“Awesome! I Fuckin’ Shot That” may have been an obvious choice to anchor the retrospective in Los Angeles as the very first Oscilloscope production, but in hindsight, what’s surprising is how appropriate an introduction the film is for the distributor that Yauch started from scratch since it put DV and Hi-8 cameras in the hands of 50 fans in the audience to capture the band’s final 2004 Madison Square Garden show. Yauch wouldn’t launch Oscilloscope as a proper distributor until four years later, teaming with David Fenkel and Dan Berger, who helped distribute “Awesome” as part of ThinkFilm, yet the film spoke metaphorically to the company’s ambitions — to bring a diversity of experience to the big screen in personal yet electrifying fashion. Once rolling, Oscilloscope essentially brought in different perspectives from around the world, championing such distinctive films as Banksy’s “Exit Through the Gift Shop,” Evan Glodell’s “Bellflower,” Oren Moverman’s “The Messenger,” Sebastian Silva’s “The Maid” and Lynne Ramsay’s “We Need to Talk About Kevin.” And Yauch no doubt would be pleased that Oscilloscope has grown even more eclectic as a distributor since his passing, under the purview of his widow Dechen Wangdu and the direction of Berger — following the departure of Fenkel, who would go on to co-found A24 — becoming the U.S. home for films such as Anna Muylaert’s “The Second Mother,” Andrew Dosunmu’s “Mother of George” and Anna Biller’s “The Love Witch,” not to mention the best distributor of concert films around, creating event screenings around the likes of “May It Last: A Portrait of the Avett Brothers” and LCD Soundsystem’s “Shut Up and Play the Hits.”

“It didn’t matter if it was documentary or scripted or whatever,” recalled Diamond. “It was really one of those things where if [Adam] liked it and thought there was value and it needed to go out into the world, they’d figure out a way to make it work. And they did.”

Horovitz chalked up Yauch’s love of film from his general curiosity about life, reminiscing about how Yauch would often break up a recording session when something outside would catch his interest.

“It would be snowing in New York and it’d be like “Oh, I got a camera. Let’s go make a video,” said Horovitz. “We made tons of videos just on that. ‘Oh, I’ve got this one idea. And he and his editor Neal Usatin, who’s fantastic, would just make these things and we would follow them.”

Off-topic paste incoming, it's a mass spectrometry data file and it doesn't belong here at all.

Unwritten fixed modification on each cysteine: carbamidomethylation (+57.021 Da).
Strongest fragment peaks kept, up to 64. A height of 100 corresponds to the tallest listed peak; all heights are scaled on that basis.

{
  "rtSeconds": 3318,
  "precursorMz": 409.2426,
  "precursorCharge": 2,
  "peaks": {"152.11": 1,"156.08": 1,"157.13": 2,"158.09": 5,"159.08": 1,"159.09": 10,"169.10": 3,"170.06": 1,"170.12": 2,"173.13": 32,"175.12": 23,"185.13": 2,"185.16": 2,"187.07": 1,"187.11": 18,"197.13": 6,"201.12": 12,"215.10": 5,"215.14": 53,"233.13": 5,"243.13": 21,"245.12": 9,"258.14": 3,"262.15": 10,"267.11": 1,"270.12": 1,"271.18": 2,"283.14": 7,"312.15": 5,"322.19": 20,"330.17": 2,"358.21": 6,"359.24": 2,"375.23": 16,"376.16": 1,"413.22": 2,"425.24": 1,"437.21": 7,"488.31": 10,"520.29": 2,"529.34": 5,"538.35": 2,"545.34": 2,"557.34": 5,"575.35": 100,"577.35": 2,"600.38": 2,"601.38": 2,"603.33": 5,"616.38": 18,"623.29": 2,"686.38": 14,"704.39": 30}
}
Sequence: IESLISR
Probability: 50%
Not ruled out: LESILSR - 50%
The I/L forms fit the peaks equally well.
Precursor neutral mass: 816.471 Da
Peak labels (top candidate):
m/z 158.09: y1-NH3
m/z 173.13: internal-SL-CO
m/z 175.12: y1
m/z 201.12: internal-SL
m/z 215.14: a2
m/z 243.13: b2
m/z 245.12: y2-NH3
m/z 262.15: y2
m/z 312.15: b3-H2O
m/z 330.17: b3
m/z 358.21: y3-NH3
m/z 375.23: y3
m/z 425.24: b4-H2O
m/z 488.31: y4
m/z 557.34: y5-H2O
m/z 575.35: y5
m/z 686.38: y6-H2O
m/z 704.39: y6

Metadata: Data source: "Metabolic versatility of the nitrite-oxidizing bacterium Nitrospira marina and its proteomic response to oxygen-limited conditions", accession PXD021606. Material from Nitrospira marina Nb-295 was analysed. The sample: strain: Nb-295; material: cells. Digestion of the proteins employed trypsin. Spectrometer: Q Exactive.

It came as a given that the group who could freestyle so well on stage would take the same tact when it came to the videos they made, with Diamond describing how their Kaiju-heavy clip for “Intergalactic” grew out of their frequent travel to Japan at the time and that their iconic video for “Sabotage” came about from the aftermath of a Spike Jonze photo shoot in which the trio were unwinding at Yauch’s apartment by throwing in a tape of “Streets of San Francisco” reruns. However, Yauch, who rechristened himself as Nathaniel Hornblower when behind the camera, dedicated himself to pushing himself as a filmmaker with every opportunity, as exemplified as early as 1989 with the handpainted video for “Shadrach,” produced by the “Rugrats” animation studio Klasky/Csupo.

“Adam’s father was into painting and [Adam] was really enamored of this big coffee table book he had of LeRoy Neiman,” said Chris Casady, the music video’s animation director who was joined by art director Audri Phillips and painter Marlon West onstage. “[Neiman] paints with very bright, saturated primary colors, [and] with a knife instead of a brush, so that the painting had a real textural feeling called Impasto and [Adam] said, “I wonder if we could do a video that looked like these paintings.’”

For “Shadrach,” Yauch convened a live Beastie Boys performance of the song at a club in Reseda to film on black-and-white film stock and hired a talented young pair of directors on the rise — Jonathan Dayton and Valerie Faris — to set up 16 lipstick cameras around the place to capture the action. The film was transferred to three-quarter cassette that animators would then paint over with acrylics.